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It always amazes me how content people were with how little they had, before technology and almost luxury with so much money and possessions. Using a luxury I take for granted, I called my mom’s mother and asked her about how it was like before advanced technology. She started by telling me, “I don’t mean to depict hard times, that was just the way it was. We were never poor, we had more than most people, though we had to work hard for all that we had.”

My grandma was born in 1938, still in the Great Depression, up in the small town of Rosemary, Alberta in rural Canada. She still lives in Canada, though now she’s closer to the border in Cardston, Alberta. She continued, “When I was born, us kids we lived on a farm. We didn’t have indoor plumbing. We got our first phone when I was around twelve…and when I wanted to go to town I would have to ride a horse because we didn’t have a car when I was born. In fact, when my mother was ready to come home after a delivery, the doctor would come pick her up and drive her home from the nearest hospital twenty miles away. Because the hospital, and a doctor for that matter, were so far away without a car I almost never went to the doctor. I think the only three times I visited the doctor was when I needed to get stitches because I was hit in the face by a bat, I got my tonsils out, and I had scarlet fever for three weeks and needed a shot.”

My grandma told me many things about her childhood, but another fact that shocked me was her clothes. “Well, my mother taught me how to sew because I hadn’t bought any clothes until I was fourteen. There were almost no stores nearby, so my mom made all our clothes, dresses mostly. I only had one pair of jeans growing up, so every Saturday we would wash those pants in our gas washer that we were lucky to have. Most people had to do it by hand with a washboard.” I was enthralled. Her independence and ability to make everything she needed herself made me slightly jealous. I feel like people in my generation have lost that.

My grandma moved onto the topic of school, “Everything was paper and pencil. Notes, everything. There were not a lot of options for school, and not many extra things like there are now. There was no choir, no band, no art- we studied mostly reading, math, and geography. I rode a school bus to school and back…at recess we would play ball and oh- my, school didn’t have a gym at first. So there was one hallway where we would set up a ping-pong table and play that in the winter. That’s how I got so good and eventually went on to become the High School Ping-Pong Champion.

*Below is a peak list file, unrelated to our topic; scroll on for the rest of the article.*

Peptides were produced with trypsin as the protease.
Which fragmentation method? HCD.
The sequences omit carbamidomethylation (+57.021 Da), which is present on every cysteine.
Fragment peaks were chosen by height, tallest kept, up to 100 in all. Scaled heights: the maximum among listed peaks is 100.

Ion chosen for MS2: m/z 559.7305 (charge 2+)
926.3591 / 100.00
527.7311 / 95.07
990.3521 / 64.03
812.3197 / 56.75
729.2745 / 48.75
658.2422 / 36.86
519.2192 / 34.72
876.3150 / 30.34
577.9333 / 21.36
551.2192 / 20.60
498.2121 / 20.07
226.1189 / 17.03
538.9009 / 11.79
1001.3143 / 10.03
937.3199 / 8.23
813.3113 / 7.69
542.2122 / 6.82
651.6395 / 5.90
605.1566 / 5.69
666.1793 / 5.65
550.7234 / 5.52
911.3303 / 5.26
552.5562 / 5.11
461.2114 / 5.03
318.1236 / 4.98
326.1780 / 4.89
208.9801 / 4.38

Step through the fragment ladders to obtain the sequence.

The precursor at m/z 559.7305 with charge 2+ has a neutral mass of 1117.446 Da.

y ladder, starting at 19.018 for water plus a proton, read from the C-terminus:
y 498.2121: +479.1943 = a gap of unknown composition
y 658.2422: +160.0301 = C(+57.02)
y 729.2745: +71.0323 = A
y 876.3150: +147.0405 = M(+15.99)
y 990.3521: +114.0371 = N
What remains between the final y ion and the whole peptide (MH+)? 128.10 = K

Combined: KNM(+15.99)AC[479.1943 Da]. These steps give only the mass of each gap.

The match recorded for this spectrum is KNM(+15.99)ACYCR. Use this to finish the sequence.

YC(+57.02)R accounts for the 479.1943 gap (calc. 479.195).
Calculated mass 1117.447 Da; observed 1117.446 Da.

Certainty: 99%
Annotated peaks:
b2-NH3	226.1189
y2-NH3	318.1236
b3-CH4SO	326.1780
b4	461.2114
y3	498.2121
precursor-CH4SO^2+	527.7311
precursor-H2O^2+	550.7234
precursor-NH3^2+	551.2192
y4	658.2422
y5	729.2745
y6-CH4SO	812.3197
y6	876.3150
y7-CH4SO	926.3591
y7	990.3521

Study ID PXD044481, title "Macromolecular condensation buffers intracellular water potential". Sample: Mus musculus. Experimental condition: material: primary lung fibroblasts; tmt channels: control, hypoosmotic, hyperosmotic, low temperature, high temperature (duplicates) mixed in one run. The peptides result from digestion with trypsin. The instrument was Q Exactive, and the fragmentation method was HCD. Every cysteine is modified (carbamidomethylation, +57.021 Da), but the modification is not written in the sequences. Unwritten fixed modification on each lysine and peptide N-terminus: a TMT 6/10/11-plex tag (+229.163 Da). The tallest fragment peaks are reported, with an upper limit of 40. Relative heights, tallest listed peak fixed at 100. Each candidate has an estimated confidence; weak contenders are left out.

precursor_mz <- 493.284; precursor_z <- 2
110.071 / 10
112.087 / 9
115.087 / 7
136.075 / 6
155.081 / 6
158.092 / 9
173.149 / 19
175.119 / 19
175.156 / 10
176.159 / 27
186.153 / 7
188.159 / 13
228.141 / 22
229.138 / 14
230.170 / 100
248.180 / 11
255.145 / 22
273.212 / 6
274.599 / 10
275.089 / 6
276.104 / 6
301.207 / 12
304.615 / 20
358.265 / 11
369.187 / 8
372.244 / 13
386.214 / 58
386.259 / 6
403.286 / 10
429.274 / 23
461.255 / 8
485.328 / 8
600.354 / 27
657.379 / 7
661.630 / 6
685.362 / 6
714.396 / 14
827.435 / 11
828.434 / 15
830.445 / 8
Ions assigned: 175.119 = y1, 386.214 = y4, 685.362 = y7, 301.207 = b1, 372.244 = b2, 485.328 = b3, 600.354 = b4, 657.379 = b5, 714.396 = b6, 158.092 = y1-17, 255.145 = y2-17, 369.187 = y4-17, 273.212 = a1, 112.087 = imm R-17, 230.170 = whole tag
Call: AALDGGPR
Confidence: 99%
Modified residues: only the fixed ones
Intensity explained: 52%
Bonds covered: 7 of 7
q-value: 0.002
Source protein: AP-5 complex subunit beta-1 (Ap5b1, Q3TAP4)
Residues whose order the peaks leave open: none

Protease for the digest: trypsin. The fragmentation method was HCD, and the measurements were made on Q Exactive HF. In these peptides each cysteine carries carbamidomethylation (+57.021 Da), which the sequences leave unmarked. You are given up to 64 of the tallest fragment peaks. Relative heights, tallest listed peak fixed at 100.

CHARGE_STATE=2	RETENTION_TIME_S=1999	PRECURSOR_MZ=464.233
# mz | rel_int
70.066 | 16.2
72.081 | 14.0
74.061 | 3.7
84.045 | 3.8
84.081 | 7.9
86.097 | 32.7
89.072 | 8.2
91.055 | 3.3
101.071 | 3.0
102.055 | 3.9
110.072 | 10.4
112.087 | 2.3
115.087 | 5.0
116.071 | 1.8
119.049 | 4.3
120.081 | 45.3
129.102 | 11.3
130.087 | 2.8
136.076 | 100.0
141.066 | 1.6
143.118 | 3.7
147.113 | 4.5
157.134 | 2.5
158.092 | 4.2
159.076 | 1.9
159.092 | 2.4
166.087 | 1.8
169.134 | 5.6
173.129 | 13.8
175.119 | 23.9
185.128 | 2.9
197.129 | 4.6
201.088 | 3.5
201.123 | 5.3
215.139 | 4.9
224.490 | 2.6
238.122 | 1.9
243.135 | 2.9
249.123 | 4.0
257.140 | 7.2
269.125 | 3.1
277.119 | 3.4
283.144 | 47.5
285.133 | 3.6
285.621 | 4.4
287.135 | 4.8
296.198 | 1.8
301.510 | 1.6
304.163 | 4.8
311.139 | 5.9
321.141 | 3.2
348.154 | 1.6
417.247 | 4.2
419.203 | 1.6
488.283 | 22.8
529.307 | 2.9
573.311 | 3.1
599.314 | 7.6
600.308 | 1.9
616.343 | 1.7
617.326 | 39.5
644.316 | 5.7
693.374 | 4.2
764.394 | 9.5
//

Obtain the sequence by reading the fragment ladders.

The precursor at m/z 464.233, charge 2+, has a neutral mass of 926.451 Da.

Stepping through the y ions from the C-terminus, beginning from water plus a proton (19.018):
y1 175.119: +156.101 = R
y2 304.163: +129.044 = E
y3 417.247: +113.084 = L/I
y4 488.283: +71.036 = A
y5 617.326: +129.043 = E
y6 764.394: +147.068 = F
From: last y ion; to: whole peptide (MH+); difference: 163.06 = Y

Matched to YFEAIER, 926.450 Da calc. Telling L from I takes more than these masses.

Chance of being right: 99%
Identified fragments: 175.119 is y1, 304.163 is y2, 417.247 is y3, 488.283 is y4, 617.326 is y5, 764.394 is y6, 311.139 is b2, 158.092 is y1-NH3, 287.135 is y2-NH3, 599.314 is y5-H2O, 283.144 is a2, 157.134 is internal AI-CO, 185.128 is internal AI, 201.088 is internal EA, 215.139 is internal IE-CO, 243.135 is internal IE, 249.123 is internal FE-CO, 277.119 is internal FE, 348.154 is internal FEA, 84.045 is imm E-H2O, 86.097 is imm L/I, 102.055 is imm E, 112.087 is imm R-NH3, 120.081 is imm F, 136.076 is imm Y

I also remember in the winter we had no thermostat. We used coal and sawdust from the mill close by to heat the house. We would come after school and the house would be freezing, so we would try to warm it up for dinner when everyone would get together and eat fruits and vegetables grown from our big garden. You basically grew what you ate. We almost never went to the store for groceries because we had eggs and milk on our farm and you made bread at home. I remember it was really something at Christmas when we made candy, a big treat!”

Listening to all these memories made me extremely grateful for everything I had, especially the fact we never have to worry about money. My grandma spoke a little about that, “When I was eleven there were potato farms where we would all go and collect the potatoes in gunny sacks for money. I think I broke the record and made six dollars one day, and I think that was a twelve-hour day. Over the summer we worked picking green beans and made around three cents a pound, but my first job was babysitting for 25 cents.

My first real job was at Safeway where I think I started for 85 cents an hour. I paid for everything myself – books, and everything. It’s not that my mom and dad were cruel, but they just didn’t have anything.”
I wondered how they communicated, so I posed the question. She quickly answered. “When Wayne and I first started courting, we called each other only once I think because it cost 50 cents to phone! Instead, we would write letters to each other all the time.”

Wayne is my grandfather on my mother’s side. My mom is the fifth of nine children and my dad comes from a family of eight children; both farmers. I knew that life couldn’t have been all hard, so I asked Grandma what she did for fun. She told me, “We had a good, simple, hardworking life with a cat and a dog. Some fun things we did were annual town dances, but one of my favorites was – because we didn’t have pools – we would go swim with the neighbors in irrigation ditches over the summer. Oh! I remember we went to a movie once, Cinderella I think, going to town on our family bicycle or horseback.”

I have now realized how amazing a woman my grandma is. One of the last things she told me that put my life into perspective was, “There’s not a thing I want or need,” She wakes up and turns up the heat, turns on the washer and dishwasher, and gets in her car. “Every day I look around and say, ‘I’m living in luxury!’”

Submitted by Bailey, Age 14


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